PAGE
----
Key Macroeconomic Forecasts:
.. Mozambique Real GDP Growth 2012: 7.5% (unchanged on the previous year); predicted to average 7.6% in the five years to 2015. GDP per capita expected to rise to US$1,910 in 2020 (from an estimated US$523 in 2011. .. Mozambique Consumer Price Inflation 2012: 8.4%, down from an average of 11.6% in 2011; as an importer of significant quantities of wheat, sugar, milk and rice, Mozambique is vulnerable to rising international commodity prices. High prices for these staples inevitably feed inflation, sapping consumer purchasing power.
Mozambiques agribusiness will continue to benefit from a relatively new wave of South-South investment, which has seen a number of rapidly growing emerging markets - particularly from Asia but also from countries such as Brazil - invest in industries with strong growth potential. In addition, like elsewhere in Africa, Mozambique has begun exploring land leasing opportunities. In August 2011, Brazilian newspaper Folha de Sao Paulo reported that Mozambique was preparing to provide large tracts of land at a symbolic price to Brazilian farmers to produce corn, soy and cotton. It is understood that Brazilian farmers will be provided with 6mn hectares (60,000 square kilometres) in four provinces of northern Mozambique to be farmed under concession for a period of 50 years, renewable for a further 50 years against payment of an annual rent of MZN37.50 (US$1.37) per hectare.
According to the São Paulo-based newspaper, a delegation of 40 Brazilian farmers was due to travel to Mozambique in September to analyse the land available in Niassa, Cabo Delgado, Nampula and Zambézia provinces. As global food security becomes increasingly pertinent over the coming years, Mozambiques natural endowment of underutilised fertile land will become a much more attractive investment proposition. According to the Mozambican government, the country has 36mn hectares of arable land. Only 5mn of these are currently under cultivation, with the majority by small-scale subsistence farmers. Furthermore, Mozambique has some of the lowest cereal yields in southern Africa. We expect higher food prices, together with rising domestic demand, to result in new efforts to bring additional land under cultivation. Rising domestic demand will be driven by a young, growing, increasingly wealthy population which will demand ever more goods and services.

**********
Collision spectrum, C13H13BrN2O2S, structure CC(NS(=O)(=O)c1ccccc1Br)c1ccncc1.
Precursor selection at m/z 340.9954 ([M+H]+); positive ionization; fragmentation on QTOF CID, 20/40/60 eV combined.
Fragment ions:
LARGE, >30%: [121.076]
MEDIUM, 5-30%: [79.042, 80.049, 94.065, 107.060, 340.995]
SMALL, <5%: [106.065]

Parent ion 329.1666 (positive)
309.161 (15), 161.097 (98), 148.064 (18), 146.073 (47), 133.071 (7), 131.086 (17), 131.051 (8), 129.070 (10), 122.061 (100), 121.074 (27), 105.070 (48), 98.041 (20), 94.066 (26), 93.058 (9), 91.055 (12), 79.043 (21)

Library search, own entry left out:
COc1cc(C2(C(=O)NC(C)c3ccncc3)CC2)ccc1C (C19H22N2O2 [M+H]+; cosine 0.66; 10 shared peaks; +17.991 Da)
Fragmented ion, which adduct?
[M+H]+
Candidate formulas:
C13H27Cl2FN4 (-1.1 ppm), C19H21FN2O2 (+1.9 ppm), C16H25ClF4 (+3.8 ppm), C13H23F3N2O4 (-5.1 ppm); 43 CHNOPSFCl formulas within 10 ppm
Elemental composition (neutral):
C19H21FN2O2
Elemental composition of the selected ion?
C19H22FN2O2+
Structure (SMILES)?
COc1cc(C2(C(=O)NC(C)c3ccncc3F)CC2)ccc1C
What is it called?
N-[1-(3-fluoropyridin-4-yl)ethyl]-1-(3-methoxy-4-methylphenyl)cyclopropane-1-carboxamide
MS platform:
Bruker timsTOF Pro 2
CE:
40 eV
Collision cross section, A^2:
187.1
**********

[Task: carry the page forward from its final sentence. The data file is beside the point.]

Numerous risks and challenges will remain for the foreseeable future, not least in the form of variable weather conditions. Mozambique ranks among the African countries most exposed to risks from multiple weather-related hazards such as floods and droughts. In order to improve the productivity of existing land and bring new land under cultivation, Mozambiques agribusiness companies will need to place an increasing emphasis on new irrigation techniques. Investments in irrigation are expected to result in strong productivity growth for a number of Mozambiques agribusiness sectors over the next few years.